Turkey Says US Iran Deal Pullout 'Opportunity' for Ankara
The Turkish economy minister on Friday said the United States withdrawal from the Iran nuclear deal was an "opportunity" for Turkey, insisting there would be no-let up in trade with Tehran.
Despite strong protests and last-minute lobbying by his European partners, US President Donald Trump announced that Washington would withdraw from the historic nuclear accord.
Trump then vowed that there would be fresh sanctions issued against Iran.
"I see it like this, this is an opportunity for Turkey," Nihat Zeybekci told state news agency Anadolu, adding: "I will continue to trade with Iran."
But he said that if there are United Nations decisions related to Iran's nuclear activities and other issues, "of course" trade would continue "complying with them."
Turkish President Recep Tayyip Erdogan spoke on the phone with his Russian counterpart Vladimir Putin during which both men agreed the US move was a mistake.
Zeybekci criticized the unilateral decision by Washington but added: "I don't see anything big to worry about at this stage," noting that other countries including EU members were not of the same opinion as the US.
Relations between Turkey and the US have been strained over several issues including the conviction in January of a Turkish banker who helped Iran evade US sanctions.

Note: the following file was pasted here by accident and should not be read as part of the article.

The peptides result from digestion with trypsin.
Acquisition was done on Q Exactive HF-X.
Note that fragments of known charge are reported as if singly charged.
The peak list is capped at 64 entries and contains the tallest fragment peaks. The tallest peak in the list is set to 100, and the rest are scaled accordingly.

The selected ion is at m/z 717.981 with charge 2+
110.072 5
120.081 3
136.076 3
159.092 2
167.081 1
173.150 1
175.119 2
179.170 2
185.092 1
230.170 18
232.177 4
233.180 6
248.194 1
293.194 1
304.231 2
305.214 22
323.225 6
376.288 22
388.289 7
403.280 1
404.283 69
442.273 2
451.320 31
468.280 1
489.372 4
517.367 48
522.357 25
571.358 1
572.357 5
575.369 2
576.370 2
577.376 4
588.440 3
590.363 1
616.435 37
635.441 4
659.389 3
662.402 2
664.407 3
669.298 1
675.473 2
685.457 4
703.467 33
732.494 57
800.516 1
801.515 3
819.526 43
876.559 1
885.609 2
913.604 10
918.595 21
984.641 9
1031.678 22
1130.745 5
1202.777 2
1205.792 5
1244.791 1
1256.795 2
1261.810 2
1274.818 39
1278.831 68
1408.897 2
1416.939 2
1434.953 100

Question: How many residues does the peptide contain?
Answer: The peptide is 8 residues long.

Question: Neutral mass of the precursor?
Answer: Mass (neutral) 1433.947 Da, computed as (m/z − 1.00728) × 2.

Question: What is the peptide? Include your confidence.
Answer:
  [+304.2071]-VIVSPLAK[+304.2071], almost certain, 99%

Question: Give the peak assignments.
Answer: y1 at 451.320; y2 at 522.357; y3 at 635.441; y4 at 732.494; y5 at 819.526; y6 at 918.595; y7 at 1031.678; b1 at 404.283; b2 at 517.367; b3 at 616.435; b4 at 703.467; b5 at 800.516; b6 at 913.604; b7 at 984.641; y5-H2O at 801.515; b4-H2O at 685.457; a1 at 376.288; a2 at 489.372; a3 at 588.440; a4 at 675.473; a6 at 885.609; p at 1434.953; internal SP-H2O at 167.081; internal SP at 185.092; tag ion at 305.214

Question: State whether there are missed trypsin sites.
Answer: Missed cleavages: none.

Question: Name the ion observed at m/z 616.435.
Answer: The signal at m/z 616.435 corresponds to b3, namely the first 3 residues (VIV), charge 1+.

Mehmet Haka Atilla was convicted after well-connected Turkish-Iranian businessman Reza Zarrab, arrested in the US in 2016, became a government witness and admitted involvement in a multi-billion-dollar gold-for-oil scheme to subvert US economic sanctions against Iran.
During Zarrab's testimony late last year, the businessman, who was once close to the ruling party elite, implicated Erdogan and other officials in the scheme.
In a deal negotiated between Iran and the five permanent members of the UN
Security Council—the UK, China, France, Russia and the US—plus Germany, Iran agreed in 2015 to freeze its nuclear program in exchange for the lifting of international sanctions.
Turkey and Iran together with Russia have been working closely on the Syrian peace process despite being on opposing sides of the seven-year conflict.
Erdogan on Thursday held a telephone call with Iranian President Hassan Rouhani during which the Turkish leader reiterated Turkey's commitment to JCPOA (the formal abbreviation for the accord).
The men also touched upon developing bilateral economic relations, a Turkish presidential source said.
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